Metadata, or the data behind electronically compiled data, lurks in every electronic document and has created some interesting challenges that attorneys, law firms, judges, and legal ethicists as the profession seeks to keep pace with technology. Even experienced attorneys are well served by consulting with a metadata expert early in the litigation process to assist with discovery and serve as an expert witness should the need arise.
The definition of metadata differs depending on how technical the definer, but an over-simplified treatment of the term includes not only information automatically attached to documents by software systems (such as time stamps), but also user created data that is hidden from obvious glance (such as track-changes, comments, or other notations embedded into the document).
For a full understanding of metadata, consult this well written and informative article on the subject from Bloomberg Law Reports: A White Paper on Metadata
While automatic metadata can reveal a history of a document that may be relevant to legal professionals, it is hidden user data that presents interesting challenges to unwary attorneys and law firms representing parties with important information contained in electronic documents. Whether concerned about issues of attorney / client confidentiality or conducting a thorough pre-litigation discovery process, legal professionals must become increasingly familiar with metadata in order to avoid costly errors.
Metadata and Confidentiality
The nature of metadata makes it difficult to detect, leaving firms, attorneys, and clients susceptible to inadvertent leaks of confidential information. As we witnessed in former CIA Director Petraeus’ embarrassing fall from grace, investigators have the capability of tracking even carefully concealed hidden data. Although Petraeus and his mistress Paula Broadwell carefully covered their indiscretion with false email accounts and unsent documents, FBI investigators tracked the hidden metadata to reveal communications both parties thought were well hidden.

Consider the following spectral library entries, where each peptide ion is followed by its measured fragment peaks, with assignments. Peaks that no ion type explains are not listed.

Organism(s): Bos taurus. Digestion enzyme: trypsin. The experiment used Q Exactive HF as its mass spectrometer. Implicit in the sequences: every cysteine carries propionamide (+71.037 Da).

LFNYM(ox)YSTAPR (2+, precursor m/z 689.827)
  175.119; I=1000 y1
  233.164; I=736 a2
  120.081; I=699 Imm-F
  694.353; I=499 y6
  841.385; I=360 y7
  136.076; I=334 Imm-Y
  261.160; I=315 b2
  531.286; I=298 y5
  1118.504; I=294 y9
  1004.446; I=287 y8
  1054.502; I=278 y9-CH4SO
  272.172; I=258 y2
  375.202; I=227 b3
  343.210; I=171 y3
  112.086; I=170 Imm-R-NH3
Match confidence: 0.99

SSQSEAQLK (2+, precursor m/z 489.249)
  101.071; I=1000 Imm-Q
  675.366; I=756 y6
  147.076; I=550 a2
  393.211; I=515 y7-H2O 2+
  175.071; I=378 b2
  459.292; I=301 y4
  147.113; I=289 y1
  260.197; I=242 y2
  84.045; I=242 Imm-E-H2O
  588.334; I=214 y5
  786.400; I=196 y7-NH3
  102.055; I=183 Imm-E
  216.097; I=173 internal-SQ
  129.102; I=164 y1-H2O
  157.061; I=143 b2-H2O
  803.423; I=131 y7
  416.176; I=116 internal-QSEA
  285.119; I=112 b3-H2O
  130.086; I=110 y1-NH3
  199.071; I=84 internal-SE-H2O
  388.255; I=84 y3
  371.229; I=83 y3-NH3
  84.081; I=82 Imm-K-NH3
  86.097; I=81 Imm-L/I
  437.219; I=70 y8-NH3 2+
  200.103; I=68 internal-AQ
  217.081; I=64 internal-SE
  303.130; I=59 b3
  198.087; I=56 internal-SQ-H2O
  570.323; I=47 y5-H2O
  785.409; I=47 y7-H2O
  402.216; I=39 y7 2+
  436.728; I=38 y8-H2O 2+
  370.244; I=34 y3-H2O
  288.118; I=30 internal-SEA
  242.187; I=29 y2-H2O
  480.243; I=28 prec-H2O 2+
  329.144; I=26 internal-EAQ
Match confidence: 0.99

If the director of the Central Intelligence Agency can be exposed by careful digging through data he did not know exposed him, imagine, then how easy it is for attorneys and clients to overlook the procedures necessary to hiding communications from metadata detection. Attorneys and clients who do not take proper steps to redact and protect confidential information in track changes, pdf conversions, or confidential email accounts leave themselves vulnerable to exposing privileged communications to opposing counsel, and, in the case of lawyers and firms, the ethical punishments associated with this type of carelessness.
The expansive reach of metadata detection is still not properly understood by members of the legal profession, and, as such, neither are the procedures necessary to protect the unwilling dissemination of privileged information. Although metadata is sometimes difficult to keep track of, careful attention to redaction procedures should be able to protect confidential information – leaving members of the legal profession without legitimate cause for accidental violation of attorney/client privilege caused by missed metadata review. Attorneys and law firms need to adjust to the challenges presented by electronic documentation, and take the steps to educate themselves about metadata in order to prevent unintentional breach of attorney client privilege.